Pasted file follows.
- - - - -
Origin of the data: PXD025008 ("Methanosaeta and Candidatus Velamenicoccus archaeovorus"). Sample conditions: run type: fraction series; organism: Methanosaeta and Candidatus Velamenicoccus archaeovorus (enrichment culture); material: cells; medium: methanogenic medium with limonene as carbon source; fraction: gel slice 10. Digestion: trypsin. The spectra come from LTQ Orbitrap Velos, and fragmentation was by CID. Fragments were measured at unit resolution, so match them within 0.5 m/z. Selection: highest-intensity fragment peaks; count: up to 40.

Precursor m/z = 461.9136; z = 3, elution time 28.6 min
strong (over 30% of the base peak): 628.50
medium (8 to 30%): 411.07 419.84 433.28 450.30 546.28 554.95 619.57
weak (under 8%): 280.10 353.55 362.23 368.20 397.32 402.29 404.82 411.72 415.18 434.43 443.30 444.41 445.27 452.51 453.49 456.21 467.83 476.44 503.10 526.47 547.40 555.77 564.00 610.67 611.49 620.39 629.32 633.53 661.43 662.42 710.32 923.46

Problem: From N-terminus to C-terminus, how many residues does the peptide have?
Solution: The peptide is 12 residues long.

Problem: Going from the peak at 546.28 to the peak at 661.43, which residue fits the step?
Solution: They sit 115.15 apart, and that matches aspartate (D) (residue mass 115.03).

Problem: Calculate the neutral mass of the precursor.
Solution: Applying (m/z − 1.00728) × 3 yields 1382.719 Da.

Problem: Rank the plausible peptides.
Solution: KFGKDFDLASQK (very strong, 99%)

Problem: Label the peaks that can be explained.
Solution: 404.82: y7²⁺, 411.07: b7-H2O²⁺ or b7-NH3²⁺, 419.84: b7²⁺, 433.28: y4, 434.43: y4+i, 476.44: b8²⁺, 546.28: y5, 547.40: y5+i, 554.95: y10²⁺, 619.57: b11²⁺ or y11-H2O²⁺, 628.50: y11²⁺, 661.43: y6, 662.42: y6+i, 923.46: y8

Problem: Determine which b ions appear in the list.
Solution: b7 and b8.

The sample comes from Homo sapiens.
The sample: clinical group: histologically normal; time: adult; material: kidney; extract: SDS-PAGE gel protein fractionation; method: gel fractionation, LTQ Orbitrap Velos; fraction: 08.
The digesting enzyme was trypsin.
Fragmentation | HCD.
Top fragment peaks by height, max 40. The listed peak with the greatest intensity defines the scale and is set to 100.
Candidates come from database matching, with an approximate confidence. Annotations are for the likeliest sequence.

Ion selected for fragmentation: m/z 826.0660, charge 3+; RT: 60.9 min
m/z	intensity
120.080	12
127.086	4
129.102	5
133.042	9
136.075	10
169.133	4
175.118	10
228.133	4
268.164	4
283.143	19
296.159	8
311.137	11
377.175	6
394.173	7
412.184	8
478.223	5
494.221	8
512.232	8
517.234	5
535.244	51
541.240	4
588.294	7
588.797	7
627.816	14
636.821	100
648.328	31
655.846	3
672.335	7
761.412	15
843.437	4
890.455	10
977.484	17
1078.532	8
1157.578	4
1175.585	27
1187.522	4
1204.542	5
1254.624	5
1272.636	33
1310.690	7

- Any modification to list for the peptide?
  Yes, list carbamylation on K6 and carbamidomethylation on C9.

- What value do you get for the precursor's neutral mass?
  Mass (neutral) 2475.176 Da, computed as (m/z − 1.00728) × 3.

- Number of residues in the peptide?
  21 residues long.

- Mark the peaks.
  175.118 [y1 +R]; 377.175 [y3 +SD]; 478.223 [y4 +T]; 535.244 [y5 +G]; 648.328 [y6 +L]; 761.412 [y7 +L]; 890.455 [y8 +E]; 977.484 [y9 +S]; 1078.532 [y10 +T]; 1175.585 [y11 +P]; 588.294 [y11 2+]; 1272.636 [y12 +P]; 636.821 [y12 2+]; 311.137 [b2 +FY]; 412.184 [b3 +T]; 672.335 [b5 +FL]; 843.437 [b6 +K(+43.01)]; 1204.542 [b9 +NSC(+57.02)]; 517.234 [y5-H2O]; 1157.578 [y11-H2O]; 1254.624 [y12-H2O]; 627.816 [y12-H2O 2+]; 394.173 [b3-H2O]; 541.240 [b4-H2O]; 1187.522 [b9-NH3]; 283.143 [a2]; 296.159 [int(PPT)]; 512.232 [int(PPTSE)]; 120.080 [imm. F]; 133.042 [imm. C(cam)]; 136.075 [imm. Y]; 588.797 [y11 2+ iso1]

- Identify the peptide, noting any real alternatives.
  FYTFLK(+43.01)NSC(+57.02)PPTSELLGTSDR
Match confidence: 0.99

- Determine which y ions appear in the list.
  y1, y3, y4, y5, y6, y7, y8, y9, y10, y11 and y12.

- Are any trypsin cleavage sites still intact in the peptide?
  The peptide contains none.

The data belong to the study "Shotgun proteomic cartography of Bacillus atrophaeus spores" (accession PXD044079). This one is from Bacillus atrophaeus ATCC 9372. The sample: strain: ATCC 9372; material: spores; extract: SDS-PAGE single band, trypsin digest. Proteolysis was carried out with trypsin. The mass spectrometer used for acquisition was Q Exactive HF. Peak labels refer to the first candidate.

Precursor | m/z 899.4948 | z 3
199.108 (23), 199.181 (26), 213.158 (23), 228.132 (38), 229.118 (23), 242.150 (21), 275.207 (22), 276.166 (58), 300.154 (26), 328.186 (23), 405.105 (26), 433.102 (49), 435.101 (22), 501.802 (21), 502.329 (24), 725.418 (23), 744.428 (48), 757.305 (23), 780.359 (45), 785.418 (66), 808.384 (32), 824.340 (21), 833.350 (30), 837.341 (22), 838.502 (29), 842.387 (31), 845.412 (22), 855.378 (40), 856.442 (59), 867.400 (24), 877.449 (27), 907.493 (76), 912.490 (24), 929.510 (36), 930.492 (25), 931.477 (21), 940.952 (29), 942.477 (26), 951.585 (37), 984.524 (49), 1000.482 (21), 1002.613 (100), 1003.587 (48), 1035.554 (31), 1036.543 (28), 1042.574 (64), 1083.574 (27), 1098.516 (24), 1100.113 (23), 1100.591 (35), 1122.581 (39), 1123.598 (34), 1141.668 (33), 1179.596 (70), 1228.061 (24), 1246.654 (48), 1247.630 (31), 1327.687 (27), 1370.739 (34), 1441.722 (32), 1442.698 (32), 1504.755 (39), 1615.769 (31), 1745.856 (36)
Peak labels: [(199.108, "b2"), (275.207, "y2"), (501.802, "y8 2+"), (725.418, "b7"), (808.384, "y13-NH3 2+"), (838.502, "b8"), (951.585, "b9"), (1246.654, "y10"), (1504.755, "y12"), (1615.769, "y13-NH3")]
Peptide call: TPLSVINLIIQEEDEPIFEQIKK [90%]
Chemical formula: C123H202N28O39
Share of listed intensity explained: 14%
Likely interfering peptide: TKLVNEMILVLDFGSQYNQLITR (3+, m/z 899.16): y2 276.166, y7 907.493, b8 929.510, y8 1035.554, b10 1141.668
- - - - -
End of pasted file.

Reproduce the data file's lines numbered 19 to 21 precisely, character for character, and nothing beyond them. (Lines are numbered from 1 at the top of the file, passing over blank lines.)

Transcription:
The sample: clinical group: histologically normal; time: adult; material: kidney; extract: SDS-PAGE gel protein fractionation; method: gel fractionation, LTQ Orbitrap Velos; fraction: 08.
The digesting enzyme was trypsin.
Fragmentation | HCD.